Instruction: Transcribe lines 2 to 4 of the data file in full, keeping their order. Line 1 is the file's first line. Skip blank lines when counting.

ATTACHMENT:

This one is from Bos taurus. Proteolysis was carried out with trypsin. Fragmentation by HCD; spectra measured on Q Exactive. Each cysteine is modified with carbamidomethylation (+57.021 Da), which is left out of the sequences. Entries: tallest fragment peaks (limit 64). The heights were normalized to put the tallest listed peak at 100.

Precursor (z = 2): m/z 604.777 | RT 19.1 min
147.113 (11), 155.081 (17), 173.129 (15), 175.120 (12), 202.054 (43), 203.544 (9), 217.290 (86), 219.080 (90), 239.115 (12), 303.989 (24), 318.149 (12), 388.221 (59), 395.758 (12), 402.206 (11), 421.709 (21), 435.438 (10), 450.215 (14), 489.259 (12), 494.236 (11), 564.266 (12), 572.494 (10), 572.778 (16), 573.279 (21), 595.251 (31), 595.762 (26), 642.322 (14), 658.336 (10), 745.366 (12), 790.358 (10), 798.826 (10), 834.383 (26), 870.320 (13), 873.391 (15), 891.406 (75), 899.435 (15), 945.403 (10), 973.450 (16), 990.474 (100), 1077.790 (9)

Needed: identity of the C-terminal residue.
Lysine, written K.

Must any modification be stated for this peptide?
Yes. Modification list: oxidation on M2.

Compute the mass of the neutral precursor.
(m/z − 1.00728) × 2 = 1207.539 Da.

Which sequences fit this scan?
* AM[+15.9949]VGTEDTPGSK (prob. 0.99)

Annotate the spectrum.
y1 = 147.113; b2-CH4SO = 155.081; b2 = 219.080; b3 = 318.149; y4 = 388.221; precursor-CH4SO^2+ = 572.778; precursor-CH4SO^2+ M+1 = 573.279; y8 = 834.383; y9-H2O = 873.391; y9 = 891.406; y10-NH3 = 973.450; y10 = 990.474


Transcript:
Precursor (z = 2): m/z 604.777 | RT 19.1 min
147.113 (11), 155.081 (17), 173.129 (15), 175.120 (12), 202.054 (43), 203.544 (9), 217.290 (86), 219.080 (90), 239.115 (12), 303.989 (24), 318.149 (12), 388.221 (59), 395.758 (12), 402.206 (11), 421.709 (21), 435.438 (10), 450.215 (14), 489.259 (12), 494.236 (11), 564.266 (12), 572.494 (10), 572.778 (16), 573.279 (21), 595.251 (31), 595.762 (26), 642.322 (14), 658.336 (10), 745.366 (12), 790.358 (10), 798.826 (10), 834.383 (26), 870.320 (13), 873.391 (15), 891.406 (75), 899.435 (15), 945.403 (10), 973.450 (16), 990.474 (100), 1077.790 (9)

Needed: identity of the C-terminal residue.